Let $$X_i$$ be the result of the ith roll and $$X_{i}\in\left\{ 1,2,3,4,5,6\right\}$$ with equal probabilities.

Assume we roll the dice $$k$$ times and we want to find the minimal $$k$$ such that : $$P\left(X_{1}+X_{2}+\dots X_{k}>100\right)$$ We can use the central limit theorem as suggested above by doing the following manipulations : $$P\left(\frac{X_{1}+X_{2}+\dots X_{k}}{k}>\frac{100}{k}\right)$$ $$P\left(\frac{X_{1}+X_{2}+\dots X_{k}}{k}-\mu>\frac{100}{k}-\mu\right)=P\left(\sqrt{k}\left[\frac{X_{1}+X_{2}+\dots X_{k}}{k}-\mu\right]>\sqrt{k}\left[\frac{100}{k}-\mu\right]\right)$$ $$P\left(\frac{\sqrt{k}\left[\frac{X_{1}+X_{2}+\dots X_{k}}{k}-\mu\right]}{\sigma}>\frac{\sqrt{k}\left[\frac{100}{k}-\mu\right]}{\sigma}\right)\approx Q\left(\frac{\sqrt{k}\left[\frac{100}{k}-\mu\right]}{\sigma}\right)>0.99$$ note that $$\mu = 3.5$$ and $$\sigma = \sqrt{\frac{35}{12}}$$ and $$Q$$ is Q function.

What we are looking for is actually the variable $$k$$ so what we actually want is the inverse $$Q$$ function.

If we wanted $$Q\left(\frac{\sqrt{k}\left[\frac{100}{k}-\mu\right]}{\sigma}\right)=0.99\iff\frac{\sqrt{k}\left[\frac{100}{k}-\mu\right]}{\sigma}=Q^{-1}\left(0.99\right)$$

Turns out scipy can do it using the function ppf (The inverse of $$Q(1-x)$$). the following code does it:

from scipy.stats import norm
r = norm.ppf(0.0.01)
sigma = (35/12)**0.5
mu = 3.5

f = lambda k:((k**0.5 *((100/k) - mu))/sigma)
for k in range(1,40):
if f(k)-r <0:
print(f"k={k}")
break

This will print out $$k = 36$$ Therefore you need $$36$$ dice rolls to get with probability $$0.99$$ that the sum of the $$36$$ rolls is above $$100$$.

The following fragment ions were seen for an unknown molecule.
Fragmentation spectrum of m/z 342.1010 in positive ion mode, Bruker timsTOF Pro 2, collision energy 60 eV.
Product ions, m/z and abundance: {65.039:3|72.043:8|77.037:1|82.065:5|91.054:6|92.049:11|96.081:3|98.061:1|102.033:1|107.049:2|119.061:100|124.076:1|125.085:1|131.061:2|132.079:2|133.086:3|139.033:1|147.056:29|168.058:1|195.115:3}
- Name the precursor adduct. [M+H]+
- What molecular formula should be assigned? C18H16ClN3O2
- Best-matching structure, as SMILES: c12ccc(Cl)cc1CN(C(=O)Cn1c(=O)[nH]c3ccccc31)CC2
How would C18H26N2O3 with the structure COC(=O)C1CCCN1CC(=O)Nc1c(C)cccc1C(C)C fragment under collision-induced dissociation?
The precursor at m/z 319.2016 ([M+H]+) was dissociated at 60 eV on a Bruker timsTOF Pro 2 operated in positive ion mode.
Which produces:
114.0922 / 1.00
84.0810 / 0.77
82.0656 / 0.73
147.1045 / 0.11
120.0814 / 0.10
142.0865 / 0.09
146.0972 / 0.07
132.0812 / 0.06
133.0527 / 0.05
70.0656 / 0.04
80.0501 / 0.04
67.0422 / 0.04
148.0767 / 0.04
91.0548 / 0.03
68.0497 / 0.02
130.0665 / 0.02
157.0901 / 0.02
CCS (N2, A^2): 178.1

• Yup, my method gives 24 too. Commented May 12 at 1:20
• There were a few bugs in my method. It now aligns with the other answers. This one might need the same fixes mine did. Commented May 12 at 6:42
• $24$ dice rolls is clearly insufficient given $\frac{100}{3.5}\approx 28.6$. Here $36$ dice rolls (or $18$ double rolls) would be better. Commented May 12 at 8:39
• so it seems PPF is not the inverse of the Q function as is, so i read the documentation wrong, but $ppf(1-x)$ is. Edited my answer Commented May 12 at 10:08
• +1: If you run a simulation, you may be able to check whether 36 is the best one or not (i.e., the smallest one). I guess it is, as 100 seems sufficiently large (also already approved by a known exact method used in @r.e.s. 's answer; this Henry's answer can help you on how to perform a simulation.
– Amir
Commented May 12 at 10:49

One way to do this is to invoke the central limit theorem which says that as you sum more and more i.i.d random variables, their sum get close to a Gaussian. Let's assume that by the time the sum has any chance of crossing $$100$$, the central limit theorem will be in play. If you toss the die $$n$$ times, the mean of the distribution of the sum is $$3.5n$$ and the variance is $$2.92n$$. For a normal distribution, you can get the 99th percentile with many statistics libraries. For example in Python spicy:

from scipy.stats import norm
# Choose different values of n.
n=5
norm.ppf(0.01,loc=3.5*n,scale=np.sqrt(2.92*n))*np.sqrt(2.92*n)

Note that norm.ppf returns a multiplier of the standard deviation. Hence, we have to again multiply by the standard deviation.

I'll stop here since you should be able to take it forward. Look for the first $$n$$ where it crosses 100.

• This is the minimum needed to have at least a 1% chance of getting a sum greater than 100 -- the mean of the sum of 24 dice is 84, which is clearly less than the target. You need to replace the 0.99 with 0.01. Commented May 12 at 2:52
• norm.ppf(.01) returns -2.33. Which means norm.ppf(0.99) is what we're really after. Commented May 12 at 5:54
• Actually, you're right. Edited my answer. Commented May 12 at 6:17
• lol. Fixed as well. Commented May 12 at 6:22